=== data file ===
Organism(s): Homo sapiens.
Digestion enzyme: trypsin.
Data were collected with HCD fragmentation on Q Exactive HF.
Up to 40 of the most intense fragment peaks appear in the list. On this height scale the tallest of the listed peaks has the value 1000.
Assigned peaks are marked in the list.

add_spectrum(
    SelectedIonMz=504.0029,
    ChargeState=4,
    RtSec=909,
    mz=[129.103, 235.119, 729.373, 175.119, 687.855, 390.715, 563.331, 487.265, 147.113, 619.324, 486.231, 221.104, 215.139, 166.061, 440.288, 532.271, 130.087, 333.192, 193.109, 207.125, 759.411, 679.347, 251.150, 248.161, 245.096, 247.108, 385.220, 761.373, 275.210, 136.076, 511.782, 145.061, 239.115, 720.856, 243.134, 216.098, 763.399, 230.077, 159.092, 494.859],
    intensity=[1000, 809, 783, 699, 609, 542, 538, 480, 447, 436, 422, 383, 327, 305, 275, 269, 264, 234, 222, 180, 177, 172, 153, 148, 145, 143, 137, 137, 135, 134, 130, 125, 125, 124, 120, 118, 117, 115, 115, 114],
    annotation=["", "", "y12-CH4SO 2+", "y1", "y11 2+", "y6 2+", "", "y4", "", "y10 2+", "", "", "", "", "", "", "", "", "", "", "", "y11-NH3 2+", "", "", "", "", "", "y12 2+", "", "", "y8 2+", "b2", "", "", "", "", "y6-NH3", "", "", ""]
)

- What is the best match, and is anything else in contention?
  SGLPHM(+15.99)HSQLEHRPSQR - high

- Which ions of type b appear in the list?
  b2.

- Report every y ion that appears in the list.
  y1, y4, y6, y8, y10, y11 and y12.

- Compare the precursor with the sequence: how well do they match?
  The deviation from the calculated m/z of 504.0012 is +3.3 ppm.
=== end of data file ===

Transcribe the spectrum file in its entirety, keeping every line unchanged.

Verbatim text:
Organism(s): Homo sapiens.
Digestion enzyme: trypsin.
Data were collected with HCD fragmentation on Q Exactive HF.
Up to 40 of the most intense fragment peaks appear in the list. On this height scale the tallest of the listed peaks has the value 1000.
Assigned peaks are marked in the list.

add_spectrum(
    SelectedIonMz=504.0029,
    ChargeState=4,
    RtSec=909,
    mz=[129.103, 235.119, 729.373, 175.119, 687.855, 390.715, 563.331, 487.265, 147.113, 619.324, 486.231, 221.104, 215.139, 166.061, 440.288, 532.271, 130.087, 333.192, 193.109, 207.125, 759.411, 679.347, 251.150, 248.161, 245.096, 247.108, 385.220, 761.373, 275.210, 136.076, 511.782, 145.061, 239.115, 720.856, 243.134, 216.098, 763.399, 230.077, 159.092, 494.859],
    intensity=[1000, 809, 783, 699, 609, 542, 538, 480, 447, 436, 422, 383, 327, 305, 275, 269, 264, 234, 222, 180, 177, 172, 153, 148, 145, 143, 137, 137, 135, 134, 130, 125, 125, 124, 120, 118, 117, 115, 115, 114],
    annotation=["", "", "y12-CH4SO 2+", "y1", "y11 2+", "y6 2+", "", "y4", "", "y10 2+", "", "", "", "", "", "", "", "", "", "", "", "y11-NH3 2+", "", "", "", "", "", "y12 2+", "", "", "y8 2+", "b2", "", "", "", "", "y6-NH3", "", "", ""]
)

- What is the best match, and is anything else in contention?
  SGLPHM(+15.99)HSQLEHRPSQR - high

- Which ions of type b appear in the list?
  b2.

- Report every y ion that appears in the list.
  y1, y4, y6, y8, y10, y11 and y12.

- Compare the precursor with the sequence: how well do they match?
  The deviation from the calculated m/z of 504.0012 is +3.3 ppm.